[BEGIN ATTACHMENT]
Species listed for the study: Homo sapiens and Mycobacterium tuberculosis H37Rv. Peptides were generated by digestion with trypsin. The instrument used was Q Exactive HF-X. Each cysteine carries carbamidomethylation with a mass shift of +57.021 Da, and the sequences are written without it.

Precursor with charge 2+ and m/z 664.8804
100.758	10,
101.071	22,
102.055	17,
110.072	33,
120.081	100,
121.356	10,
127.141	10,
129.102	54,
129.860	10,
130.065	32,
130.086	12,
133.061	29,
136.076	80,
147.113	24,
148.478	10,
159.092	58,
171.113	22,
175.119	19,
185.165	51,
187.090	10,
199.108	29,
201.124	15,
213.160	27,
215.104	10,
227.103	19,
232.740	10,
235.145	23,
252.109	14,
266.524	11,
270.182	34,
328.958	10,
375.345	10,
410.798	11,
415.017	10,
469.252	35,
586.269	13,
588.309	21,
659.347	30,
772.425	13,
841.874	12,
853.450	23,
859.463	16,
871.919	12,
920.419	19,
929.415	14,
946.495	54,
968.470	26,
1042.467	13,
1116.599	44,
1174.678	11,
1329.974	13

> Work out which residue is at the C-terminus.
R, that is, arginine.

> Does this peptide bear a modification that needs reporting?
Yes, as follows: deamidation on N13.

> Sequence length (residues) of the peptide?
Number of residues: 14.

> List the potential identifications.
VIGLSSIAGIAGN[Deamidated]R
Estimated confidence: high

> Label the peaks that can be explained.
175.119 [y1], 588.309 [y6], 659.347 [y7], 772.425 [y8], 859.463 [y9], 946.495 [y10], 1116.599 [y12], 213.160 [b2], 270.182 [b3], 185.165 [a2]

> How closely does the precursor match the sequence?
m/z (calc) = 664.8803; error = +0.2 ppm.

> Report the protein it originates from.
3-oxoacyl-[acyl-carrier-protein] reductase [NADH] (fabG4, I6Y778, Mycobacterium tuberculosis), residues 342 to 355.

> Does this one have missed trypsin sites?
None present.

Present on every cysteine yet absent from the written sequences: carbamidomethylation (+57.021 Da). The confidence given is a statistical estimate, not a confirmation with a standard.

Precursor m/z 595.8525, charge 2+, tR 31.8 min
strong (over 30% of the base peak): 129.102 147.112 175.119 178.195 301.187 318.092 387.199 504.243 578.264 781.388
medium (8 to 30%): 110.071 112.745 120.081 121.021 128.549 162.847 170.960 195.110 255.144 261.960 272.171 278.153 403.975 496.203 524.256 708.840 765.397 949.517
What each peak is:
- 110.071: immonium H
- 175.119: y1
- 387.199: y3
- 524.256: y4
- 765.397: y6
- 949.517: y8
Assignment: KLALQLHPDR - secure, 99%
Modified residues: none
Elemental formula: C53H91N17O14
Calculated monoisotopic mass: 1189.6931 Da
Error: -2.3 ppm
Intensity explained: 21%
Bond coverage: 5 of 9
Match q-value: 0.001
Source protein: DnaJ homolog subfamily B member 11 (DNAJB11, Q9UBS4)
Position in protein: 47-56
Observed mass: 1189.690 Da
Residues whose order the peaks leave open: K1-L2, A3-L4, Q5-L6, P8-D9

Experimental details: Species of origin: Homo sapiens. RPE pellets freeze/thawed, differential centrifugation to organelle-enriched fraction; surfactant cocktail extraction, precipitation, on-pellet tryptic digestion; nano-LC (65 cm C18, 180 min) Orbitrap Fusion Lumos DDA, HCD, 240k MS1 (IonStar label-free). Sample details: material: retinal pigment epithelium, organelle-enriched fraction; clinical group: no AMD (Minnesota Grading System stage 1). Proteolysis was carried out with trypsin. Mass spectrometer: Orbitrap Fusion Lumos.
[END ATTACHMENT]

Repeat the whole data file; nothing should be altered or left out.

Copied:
Species listed for the study: Homo sapiens and Mycobacterium tuberculosis H37Rv. Peptides were generated by digestion with trypsin. The instrument used was Q Exactive HF-X. Each cysteine carries carbamidomethylation with a mass shift of +57.021 Da, and the sequences are written without it.

Precursor with charge 2+ and m/z 664.8804
100.758	10,
101.071	22,
102.055	17,
110.072	33,
120.081	100,
121.356	10,
127.141	10,
129.102	54,
129.860	10,
130.065	32,
130.086	12,
133.061	29,
136.076	80,
147.113	24,
148.478	10,
159.092	58,
171.113	22,
175.119	19,
185.165	51,
187.090	10,
199.108	29,
201.124	15,
213.160	27,
215.104	10,
227.103	19,
232.740	10,
235.145	23,
252.109	14,
266.524	11,
270.182	34,
328.958	10,
375.345	10,
410.798	11,
415.017	10,
469.252	35,
586.269	13,
588.309	21,
659.347	30,
772.425	13,
841.874	12,
853.450	23,
859.463	16,
871.919	12,
920.419	19,
929.415	14,
946.495	54,
968.470	26,
1042.467	13,
1116.599	44,
1174.678	11,
1329.974	13

> Work out which residue is at the C-terminus.
R, that is, arginine.

> Does this peptide bear a modification that needs reporting?
Yes, as follows: deamidation on N13.

> Sequence length (residues) of the peptide?
Number of residues: 14.

> List the potential identifications.
VIGLSSIAGIAGN[Deamidated]R
Estimated confidence: high

> Label the peaks that can be explained.
175.119 [y1], 588.309 [y6], 659.347 [y7], 772.425 [y8], 859.463 [y9], 946.495 [y10], 1116.599 [y12], 213.160 [b2], 270.182 [b3], 185.165 [a2]

> How closely does the precursor match the sequence?
m/z (calc) = 664.8803; error = +0.2 ppm.

> Report the protein it originates from.
3-oxoacyl-[acyl-carrier-protein] reductase [NADH] (fabG4, I6Y778, Mycobacterium tuberculosis), residues 342 to 355.

> Does this one have missed trypsin sites?
None present.

Present on every cysteine yet absent from the written sequences: carbamidomethylation (+57.021 Da). The confidence given is a statistical estimate, not a confirmation with a standard.

Precursor m/z 595.8525, charge 2+, tR 31.8 min
strong (over 30% of the base peak): 129.102 147.112 175.119 178.195 301.187 318.092 387.199 504.243 578.264 781.388
medium (8 to 30%): 110.071 112.745 120.081 121.021 128.549 162.847 170.960 195.110 255.144 261.960 272.171 278.153 403.975 496.203 524.256 708.840 765.397 949.517
What each peak is:
- 110.071: immonium H
- 175.119: y1
- 387.199: y3
- 524.256: y4
- 765.397: y6
- 949.517: y8
Assignment: KLALQLHPDR - secure, 99%
Modified residues: none
Elemental formula: C53H91N17O14
Calculated monoisotopic mass: 1189.6931 Da
Error: -2.3 ppm
Intensity explained: 21%
Bond coverage: 5 of 9
Match q-value: 0.001
Source protein: DnaJ homolog subfamily B member 11 (DNAJB11, Q9UBS4)
Position in protein: 47-56
Observed mass: 1189.690 Da
Residues whose order the peaks leave open: K1-L2, A3-L4, Q5-L6, P8-D9

Experimental details: Species of origin: Homo sapiens. RPE pellets freeze/thawed, differential centrifugation to organelle-enriched fraction; surfactant cocktail extraction, precipitation, on-pellet tryptic digestion; nano-LC (65 cm C18, 180 min) Orbitrap Fusion Lumos DDA, HCD, 240k MS1 (IonStar label-free). Sample details: material: retinal pigment epithelium, organelle-enriched fraction; clinical group: no AMD (Minnesota Grading System stage 1). Proteolysis was carried out with trypsin. Mass spectrometer: Orbitrap Fusion Lumos.